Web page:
The air inside these homes may not be much cleaner. Low-income housing developments are plagued with problems like lead paint, dust mites, and mold.

Weather: Less affluent neighborhoods are also more vulnerable to severe weather. Affordable housing is more likely to be in flood zones. In New York City, nearly 5,000 of these housing units are at risk of flooding every year. The number of low-income housing units in flood zones is expected to triple over the next 3 decades due to climate change.

Low-income communities are also more likely to be in urban heat islands – parts of cities where the temperature is higher than the surrounding areas. And they may not have access to air conditioning. "During summer, those neighborhoods have been shown in studies to have much higher rates of [hospital] admissions for heat-related illnesses," Woolf says.

When you add race to the equation, the burden on health increases even more. Black people are nearly twice as likely to live below the poverty level than white people. They also have higher death rates from all causes.

Wealth seems to divide along racial lines, and it’s hard to ignore the long history of racism in America as a root cause of this disparity. "The effects of segregation on a community affect health," Woolf says. "They are more likely to end up with the consequences of social and economic resources being cut off from their neighborhoods."

Even the feeling of prejudice from others can take its toll. One study linked higher race-based stress to high blood pressure among Black Americans.

People of color often fare worse when it comes to chronic conditions like rheumatoid arthritis, but it’s not clear whether this is solely due to race, or to other things like social and economic class. Some experts say it is hard to separate race from socioeconomic, demographic, cultural, and behavioral factors because there has historically been so much bias and prejudice in the medical system, and in society overall.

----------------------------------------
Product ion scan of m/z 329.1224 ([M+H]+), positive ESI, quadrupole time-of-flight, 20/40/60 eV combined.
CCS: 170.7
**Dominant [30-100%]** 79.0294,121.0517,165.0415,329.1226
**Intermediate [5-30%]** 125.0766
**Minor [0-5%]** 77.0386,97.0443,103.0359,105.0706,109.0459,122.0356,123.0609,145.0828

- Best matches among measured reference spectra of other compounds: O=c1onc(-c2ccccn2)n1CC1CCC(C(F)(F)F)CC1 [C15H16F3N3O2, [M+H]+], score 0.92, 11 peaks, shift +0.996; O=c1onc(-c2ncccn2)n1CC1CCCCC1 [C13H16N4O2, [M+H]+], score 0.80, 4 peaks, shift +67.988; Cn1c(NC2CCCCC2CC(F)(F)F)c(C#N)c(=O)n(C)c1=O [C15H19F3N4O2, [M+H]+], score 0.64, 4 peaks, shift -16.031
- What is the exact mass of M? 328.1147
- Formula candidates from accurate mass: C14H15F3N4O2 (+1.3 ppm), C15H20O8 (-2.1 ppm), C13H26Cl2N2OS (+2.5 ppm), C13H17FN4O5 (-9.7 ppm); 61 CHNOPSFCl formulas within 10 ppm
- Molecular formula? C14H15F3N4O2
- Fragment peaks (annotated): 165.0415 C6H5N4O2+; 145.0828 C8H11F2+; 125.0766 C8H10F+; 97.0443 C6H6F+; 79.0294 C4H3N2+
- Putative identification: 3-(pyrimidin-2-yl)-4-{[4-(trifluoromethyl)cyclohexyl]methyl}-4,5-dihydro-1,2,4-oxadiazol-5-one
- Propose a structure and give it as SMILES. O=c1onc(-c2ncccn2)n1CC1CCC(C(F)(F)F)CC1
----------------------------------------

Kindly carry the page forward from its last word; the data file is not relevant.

One way to narrow the health divide is with government policy, says Paula Braveman, MD, director of the Center for Health Equity at the University of California, San Francisco.

She points to the Earned Income Tax Credit (EITC) and the more recent Child Tax Credit as examples of programs that are helping people rise out of poverty. These programs give tax breaks and refunds to people of low and moderate income.

Putting money toward our children's future is important, too. Government investments in education would give children a chance to succeed by allowing them to go to college, Braveman says.

In the meantime, programs are available to help Americans who are struggling to pay for health care, including EITC. Area Agencies on Aging and the Health Resources & Services Administration (HRSA) help seniors find affordable services. And organizations like the HealthWell Foundation, the Pan Foundation, and the National Association of Free & Charitable Clinics reduce financial barriers to health care.

The financial support Pamela has received from the HealthWell Foundation has been critical to her getting the treatment she needs.

“We’re grateful,” she says. “I’m healthier than I’ve been in a long while. We’re living life every day. We’re enjoying our friends and our family.”